Head to Head: Should ARC adopt designated smoking areas?

Sacramento+City+College+has+recently+implemented+designated+smoking+areas+on+its+campus%2C+whereas+American+River+College%27s+current+policy+allows+smoking+anywhere+that+is+at+least+30+feet+away+from+any+door.+%28Photo+by+Emily+K.+Rabasto%29

Emily K. Rabasto

Sacramento City College has recently implemented designated smoking areas on its campus, whereas American River College's current policy allows smoking anywhere that is at least 30 feet away from any door. (Photo by Emily K. Rabasto)

Kameron Schmid and Cameron Weaver

By Kameron Schmid and Cameron Weaver

Kameron Schmid: YES

Sacramento City College’s designated smoking areas policy is a reasonable and fair treatment of the issue of public smoking on a college campus, and American River College would be better off to adopt it as soon as possible.

ARC’s current smoking policy, which states that smoking is not allowed anywhere within 30 feet of a building entrance, is largely ignored and hard to officiate.

Unfortunately, ARC doesn’t have hall monitors to patrol campus and stop smokers from breaking the rules. On top of that, the police officers on campus are too busy doing actual work to run around citing people for smoking anywhere they choose to.

Designated smoking areas are a simple principle that are used in many public places with little controversy.

If ARC had designated smoking areas, then anyone who was smoking outside of them could be politely told they need to move.

Chances are, unless someone was extraordinarily aggressive or inconsiderate, they’d simply move elsewhere.

In Sac City’s survey that lead to this policy, 67 percent of students indicated they are negatively affected by smoking on campus. A similar number for ARC students is likely.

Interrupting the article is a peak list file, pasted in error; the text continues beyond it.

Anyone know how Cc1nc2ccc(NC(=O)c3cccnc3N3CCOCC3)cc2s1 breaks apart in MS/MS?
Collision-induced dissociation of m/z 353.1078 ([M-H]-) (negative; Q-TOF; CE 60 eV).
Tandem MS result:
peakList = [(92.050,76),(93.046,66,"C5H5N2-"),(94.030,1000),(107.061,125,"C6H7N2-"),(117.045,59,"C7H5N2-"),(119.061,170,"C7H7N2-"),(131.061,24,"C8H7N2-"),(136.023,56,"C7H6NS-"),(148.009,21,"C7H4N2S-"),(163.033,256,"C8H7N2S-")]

It’s possible to have nothing against people who smoke, and at the same time want them to follow the rules. And right now, they don’t.

People smoke as they walk through hallways, by doors, and right by fellow students.

If smokers don’t like it, then they have two options.

One is to hop in a time machine and go back to an America when people could smoke wherever they wanted. The other is to start being considerate and follow guidelines.

Or, people could just quit altogether. But hey, I don’t want to sound unreasonable.

Cameron Weaver: NO

I’m a fan of the old adage “If it ain’t broke, don’t fix it.” American River College’s current campus policy caters to both smokers and non-smokers alike.

Sacramento City College has recently pushed closer to a smoke-free campus, barring open-smoking on campus in favor of giving smokers six designated smoking areas. This policy has been in effect since the beginning of the Fall 2014 semester.

Jason Hardeay, 21, a Computer Science major, says the important thing that will make the current college policy on smoking effective lies with the students.

“At this point, I think it’s pretty obvious not everyone follows the 30 foot rule,” said Hardeay. “If people made more of an effort to be considerate, I think there would be a better campus vibe about it overall.”

Electronic cigarettes have also fallen under these new guidelines.

While calling it “draconian” is jumping out on a limb, the recent legislation by SCC is imposing. People who partake in nicotine consumption on college campuses nationwide are a large part of the student body.

This is not to say that the current ARC policy is perfect.

Numerous students have been the butt-end of second-hand smoke from those who choose to ignore the 30 foot rule.

What should be focused on is student initiative – an improved camaraderie campus-wide that will encourage more willing observance of others’ desires to not be anywhere near cigarette smoke.

Smokers are on the ARC campus daily. They are our fellow students, friends, faculty and every other defining label in between.

Increased legislation on the issue will only stifle the already stiff lack of campus morale at ARC.  The solution lies in a more comprehensive observance of one another, a more visual display of mutual respect.

We can all work to this solution together, whether we choose to bum a cigarette or not along the way.